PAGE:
Time is not on anyone's side in The Hunchback of Notre-Dame. Time wears history away, it wipes away peoples' existences, it leads to inevitable decay and change… basically, time paves things over and makes way for the new. Individual lives are placed in huge historical contexts, and they can be easily and irrevocably wiped out.
Very few things are permanent in this book. Hugo gets into several discussions about how the Paris of 1482 is so different from the Paris of 1831—and in some ways, 1482 Paris seems better than 1831 Paris. In any case, there are two things in this novel that can withstand the test of time: a huge stone cathedral, and a printed book. It's art that has the capacity to defeat time; maybe it's the only thing that can.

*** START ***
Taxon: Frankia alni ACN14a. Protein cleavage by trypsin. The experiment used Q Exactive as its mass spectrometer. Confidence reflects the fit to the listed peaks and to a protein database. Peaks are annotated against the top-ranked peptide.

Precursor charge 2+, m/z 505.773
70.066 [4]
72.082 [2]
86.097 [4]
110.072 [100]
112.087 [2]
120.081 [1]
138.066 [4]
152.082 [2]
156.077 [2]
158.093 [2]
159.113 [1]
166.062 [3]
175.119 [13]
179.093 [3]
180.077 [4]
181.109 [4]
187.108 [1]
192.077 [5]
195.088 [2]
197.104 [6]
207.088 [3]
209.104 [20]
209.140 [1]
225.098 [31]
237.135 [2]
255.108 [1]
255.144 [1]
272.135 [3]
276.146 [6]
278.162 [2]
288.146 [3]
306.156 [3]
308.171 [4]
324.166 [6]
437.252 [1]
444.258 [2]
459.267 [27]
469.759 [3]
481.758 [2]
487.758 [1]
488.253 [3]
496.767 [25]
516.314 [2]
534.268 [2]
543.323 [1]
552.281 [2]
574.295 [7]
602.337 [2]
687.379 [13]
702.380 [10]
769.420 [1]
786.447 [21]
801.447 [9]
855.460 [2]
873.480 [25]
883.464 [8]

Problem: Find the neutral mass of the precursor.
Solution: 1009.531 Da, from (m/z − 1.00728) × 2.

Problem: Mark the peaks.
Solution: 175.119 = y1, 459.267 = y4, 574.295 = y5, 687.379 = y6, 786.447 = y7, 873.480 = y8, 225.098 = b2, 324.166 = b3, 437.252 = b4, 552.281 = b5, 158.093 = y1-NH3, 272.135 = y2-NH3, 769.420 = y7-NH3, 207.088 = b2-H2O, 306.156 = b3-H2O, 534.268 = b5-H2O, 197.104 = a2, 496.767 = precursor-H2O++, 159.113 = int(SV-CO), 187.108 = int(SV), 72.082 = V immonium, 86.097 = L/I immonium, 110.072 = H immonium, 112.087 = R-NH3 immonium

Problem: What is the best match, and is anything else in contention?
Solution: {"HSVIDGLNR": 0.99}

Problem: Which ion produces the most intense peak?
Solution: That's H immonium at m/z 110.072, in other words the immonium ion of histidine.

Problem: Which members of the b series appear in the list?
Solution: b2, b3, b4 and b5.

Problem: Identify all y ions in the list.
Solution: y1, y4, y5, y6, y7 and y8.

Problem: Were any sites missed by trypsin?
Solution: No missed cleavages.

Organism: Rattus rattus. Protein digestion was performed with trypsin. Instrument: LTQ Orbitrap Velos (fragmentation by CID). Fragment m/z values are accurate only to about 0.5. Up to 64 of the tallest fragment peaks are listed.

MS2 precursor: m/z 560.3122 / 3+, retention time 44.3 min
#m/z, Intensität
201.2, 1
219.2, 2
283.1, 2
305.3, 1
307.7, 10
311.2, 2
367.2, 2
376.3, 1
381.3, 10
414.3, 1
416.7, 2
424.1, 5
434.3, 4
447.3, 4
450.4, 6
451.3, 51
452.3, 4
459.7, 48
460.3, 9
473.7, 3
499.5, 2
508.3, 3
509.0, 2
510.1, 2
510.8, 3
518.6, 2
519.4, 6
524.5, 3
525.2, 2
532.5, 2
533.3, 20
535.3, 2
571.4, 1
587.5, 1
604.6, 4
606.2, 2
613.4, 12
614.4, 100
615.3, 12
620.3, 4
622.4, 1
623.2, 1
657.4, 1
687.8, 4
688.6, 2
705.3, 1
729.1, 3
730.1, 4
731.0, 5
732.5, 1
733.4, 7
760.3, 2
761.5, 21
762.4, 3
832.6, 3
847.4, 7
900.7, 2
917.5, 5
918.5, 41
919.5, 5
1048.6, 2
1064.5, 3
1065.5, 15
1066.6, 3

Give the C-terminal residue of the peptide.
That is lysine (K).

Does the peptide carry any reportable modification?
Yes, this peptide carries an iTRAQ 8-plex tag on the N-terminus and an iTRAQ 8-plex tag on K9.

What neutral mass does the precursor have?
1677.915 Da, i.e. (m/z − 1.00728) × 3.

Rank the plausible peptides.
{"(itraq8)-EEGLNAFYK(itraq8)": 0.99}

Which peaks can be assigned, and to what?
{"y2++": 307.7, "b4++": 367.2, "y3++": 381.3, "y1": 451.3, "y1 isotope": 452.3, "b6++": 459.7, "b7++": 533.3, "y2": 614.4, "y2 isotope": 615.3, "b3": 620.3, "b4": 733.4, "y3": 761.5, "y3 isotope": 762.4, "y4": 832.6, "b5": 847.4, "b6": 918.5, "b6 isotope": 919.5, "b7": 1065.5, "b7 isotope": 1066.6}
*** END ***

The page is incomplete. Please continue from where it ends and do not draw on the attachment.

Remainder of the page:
Questions About Time
Do you think the cathedral is the sign of permanence in the novel? Why or why not?
Why do you think Hugo makes a point of mentioning the "future" (things that happen after 1482)?
Which side do you think Hugo (or his narrator) would take in the printing press versus cathedral debate, seeing as how the printing press is what allows the novel to exist in the first place? Does the novel take a side, or merely describe a change?
What "artifacts" from the novel survive to the author's present day? What doesn't survive? What might this tell us about how history endures?
Chew on This
The novel argues that all evidence of history eventually disappears.
The novel argues that all evidence of history eventually disappears unless we find a way to preserve it.